READ MORE: Tanzania’s Clean Energy Transition Gains Momentum As More Actors Intervene

Trade unions must leverage their powers to influence sustainable industrial policies and labour rights due diligence along supply chains. They can use collective bargaining to negotiate for green transition measures that benefit workers at a firm or sectoral level, including health and safety standards for new technologies and practices.

Govt’s role

Tanzania’s Vision 2025 targets transforming the economy from a low-productivity agricultural economy to a semi-industrialised one led by modernised and highly productive agricultural activities. The green economy is integral to achieving this vision. 

Tanzania also plans to reduce greenhouse gas emissions by 30 to 35 per cent by 2030 as part of its Nationally Determined Contributions (NDCs) under the Paris Agreement. The country faces significant ecological challenges, including deforestation, land degradation, and the impacts of the climate crisis on agriculture and water resources.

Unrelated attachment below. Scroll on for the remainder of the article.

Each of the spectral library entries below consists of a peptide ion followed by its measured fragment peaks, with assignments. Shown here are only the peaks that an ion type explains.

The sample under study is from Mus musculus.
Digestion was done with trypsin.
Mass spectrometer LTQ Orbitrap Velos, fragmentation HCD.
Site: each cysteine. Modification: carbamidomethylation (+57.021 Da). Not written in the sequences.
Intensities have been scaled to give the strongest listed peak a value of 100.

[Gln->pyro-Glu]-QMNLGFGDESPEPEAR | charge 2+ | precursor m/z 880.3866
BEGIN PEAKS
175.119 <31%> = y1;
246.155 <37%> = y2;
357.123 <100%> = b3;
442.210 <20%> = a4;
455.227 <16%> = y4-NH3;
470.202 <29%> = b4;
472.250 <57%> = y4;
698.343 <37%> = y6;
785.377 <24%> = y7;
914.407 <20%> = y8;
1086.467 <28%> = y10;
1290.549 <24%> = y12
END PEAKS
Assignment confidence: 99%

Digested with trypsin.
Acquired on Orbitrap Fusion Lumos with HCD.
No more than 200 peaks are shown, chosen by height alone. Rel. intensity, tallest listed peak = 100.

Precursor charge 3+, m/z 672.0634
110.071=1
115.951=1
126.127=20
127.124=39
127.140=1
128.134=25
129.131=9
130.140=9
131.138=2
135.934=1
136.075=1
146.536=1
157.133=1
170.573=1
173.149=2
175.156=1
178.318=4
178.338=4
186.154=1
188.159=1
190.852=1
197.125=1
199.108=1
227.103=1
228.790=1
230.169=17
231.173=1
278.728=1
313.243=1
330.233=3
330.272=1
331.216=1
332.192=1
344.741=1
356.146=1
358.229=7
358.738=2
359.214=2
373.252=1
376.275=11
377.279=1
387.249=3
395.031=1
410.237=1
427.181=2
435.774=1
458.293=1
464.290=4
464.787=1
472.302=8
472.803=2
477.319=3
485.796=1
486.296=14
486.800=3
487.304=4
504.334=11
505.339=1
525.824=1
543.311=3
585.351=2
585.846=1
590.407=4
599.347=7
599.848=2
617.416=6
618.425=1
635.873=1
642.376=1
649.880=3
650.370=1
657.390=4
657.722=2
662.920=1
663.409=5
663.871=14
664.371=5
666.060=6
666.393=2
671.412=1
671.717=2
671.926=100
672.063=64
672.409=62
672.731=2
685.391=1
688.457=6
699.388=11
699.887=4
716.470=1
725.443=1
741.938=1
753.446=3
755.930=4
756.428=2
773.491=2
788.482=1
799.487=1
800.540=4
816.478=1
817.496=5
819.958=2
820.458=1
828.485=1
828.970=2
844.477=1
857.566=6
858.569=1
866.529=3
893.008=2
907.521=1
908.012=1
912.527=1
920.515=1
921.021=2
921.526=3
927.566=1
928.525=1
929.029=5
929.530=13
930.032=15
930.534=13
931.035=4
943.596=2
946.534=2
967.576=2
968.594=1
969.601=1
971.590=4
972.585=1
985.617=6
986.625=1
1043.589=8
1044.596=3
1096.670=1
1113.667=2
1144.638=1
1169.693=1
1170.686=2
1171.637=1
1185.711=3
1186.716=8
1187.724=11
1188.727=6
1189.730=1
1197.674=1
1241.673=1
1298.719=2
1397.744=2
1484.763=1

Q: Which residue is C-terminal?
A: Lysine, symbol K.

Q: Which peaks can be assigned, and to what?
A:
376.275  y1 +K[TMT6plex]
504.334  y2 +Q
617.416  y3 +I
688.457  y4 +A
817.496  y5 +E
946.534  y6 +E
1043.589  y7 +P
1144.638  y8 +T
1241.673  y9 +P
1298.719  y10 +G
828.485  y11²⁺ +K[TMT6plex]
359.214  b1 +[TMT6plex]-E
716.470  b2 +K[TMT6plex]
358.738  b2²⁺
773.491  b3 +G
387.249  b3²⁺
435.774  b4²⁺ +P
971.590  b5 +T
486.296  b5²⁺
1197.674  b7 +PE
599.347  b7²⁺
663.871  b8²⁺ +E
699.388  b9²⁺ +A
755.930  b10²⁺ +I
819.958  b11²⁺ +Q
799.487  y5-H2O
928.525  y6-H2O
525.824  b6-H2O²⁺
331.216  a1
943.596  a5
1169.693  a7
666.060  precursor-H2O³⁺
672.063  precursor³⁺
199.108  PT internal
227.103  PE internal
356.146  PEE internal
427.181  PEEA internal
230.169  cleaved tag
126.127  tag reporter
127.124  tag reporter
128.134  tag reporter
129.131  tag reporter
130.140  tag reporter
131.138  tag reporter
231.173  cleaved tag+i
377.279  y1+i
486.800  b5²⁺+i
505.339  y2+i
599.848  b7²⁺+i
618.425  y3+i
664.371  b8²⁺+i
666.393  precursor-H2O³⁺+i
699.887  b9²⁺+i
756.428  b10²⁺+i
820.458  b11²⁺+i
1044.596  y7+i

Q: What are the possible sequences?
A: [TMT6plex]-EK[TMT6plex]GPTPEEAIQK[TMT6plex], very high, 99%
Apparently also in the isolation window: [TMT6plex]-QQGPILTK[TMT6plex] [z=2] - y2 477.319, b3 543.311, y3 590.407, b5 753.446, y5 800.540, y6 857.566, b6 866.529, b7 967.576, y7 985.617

The government’s commitment to sustainable methodologies and policies to bolster green growth is commendable. Still, the transition is in its early stages and requires close attention to labour market impacts. 

The government is critical in facilitating the green shift; industrial policies should be frequently reviewed to ensure they are relevant and sufficiently engaging with diverse stakeholders at all stages of the regulatory cycle.

There should also be investments in green infrastructure, incentives and subsidies for sustainable practices, funding reskilling programmes, and ensuring that labour laws protect workers’ rights during this transition. 

READ MORE: Extractive Industries Conference Concludes in Tanzania With Calls for Just Energy Transition